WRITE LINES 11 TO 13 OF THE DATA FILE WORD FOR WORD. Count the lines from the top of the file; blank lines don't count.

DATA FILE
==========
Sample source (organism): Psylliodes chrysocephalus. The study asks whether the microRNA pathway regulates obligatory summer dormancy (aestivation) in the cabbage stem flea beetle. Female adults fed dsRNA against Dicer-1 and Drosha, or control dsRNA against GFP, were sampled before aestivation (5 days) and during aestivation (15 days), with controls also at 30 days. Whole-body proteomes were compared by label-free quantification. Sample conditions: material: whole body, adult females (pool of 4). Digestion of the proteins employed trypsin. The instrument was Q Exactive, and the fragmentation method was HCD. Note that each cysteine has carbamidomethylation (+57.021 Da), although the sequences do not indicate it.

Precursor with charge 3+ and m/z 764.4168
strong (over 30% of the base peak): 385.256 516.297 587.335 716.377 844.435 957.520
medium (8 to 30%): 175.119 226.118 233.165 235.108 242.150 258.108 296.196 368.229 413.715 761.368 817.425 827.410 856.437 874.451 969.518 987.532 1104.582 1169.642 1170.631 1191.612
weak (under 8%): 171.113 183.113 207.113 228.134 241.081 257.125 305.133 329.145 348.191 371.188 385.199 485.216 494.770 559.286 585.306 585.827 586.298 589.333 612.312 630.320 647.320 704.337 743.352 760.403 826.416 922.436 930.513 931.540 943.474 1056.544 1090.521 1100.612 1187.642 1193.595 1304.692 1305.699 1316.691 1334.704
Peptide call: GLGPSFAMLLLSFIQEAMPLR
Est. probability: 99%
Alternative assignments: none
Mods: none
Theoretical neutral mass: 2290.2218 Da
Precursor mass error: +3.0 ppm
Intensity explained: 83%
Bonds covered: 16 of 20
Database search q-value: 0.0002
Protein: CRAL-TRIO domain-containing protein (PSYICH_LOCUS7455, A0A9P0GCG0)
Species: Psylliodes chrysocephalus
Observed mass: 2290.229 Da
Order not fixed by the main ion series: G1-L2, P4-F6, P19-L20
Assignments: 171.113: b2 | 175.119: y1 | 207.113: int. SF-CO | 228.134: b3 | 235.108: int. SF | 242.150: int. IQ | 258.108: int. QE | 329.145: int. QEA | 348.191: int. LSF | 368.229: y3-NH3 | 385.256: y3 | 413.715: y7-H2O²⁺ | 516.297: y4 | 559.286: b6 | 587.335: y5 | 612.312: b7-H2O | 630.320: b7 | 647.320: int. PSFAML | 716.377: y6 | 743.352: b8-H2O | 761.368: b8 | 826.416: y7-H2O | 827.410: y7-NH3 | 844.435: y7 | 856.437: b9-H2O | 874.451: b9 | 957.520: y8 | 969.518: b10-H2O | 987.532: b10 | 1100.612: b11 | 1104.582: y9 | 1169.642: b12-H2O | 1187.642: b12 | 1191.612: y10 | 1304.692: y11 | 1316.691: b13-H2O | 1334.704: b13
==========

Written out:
Precursor mass error: +3.0 ppm
Intensity explained: 83%
Bonds covered: 16 of 20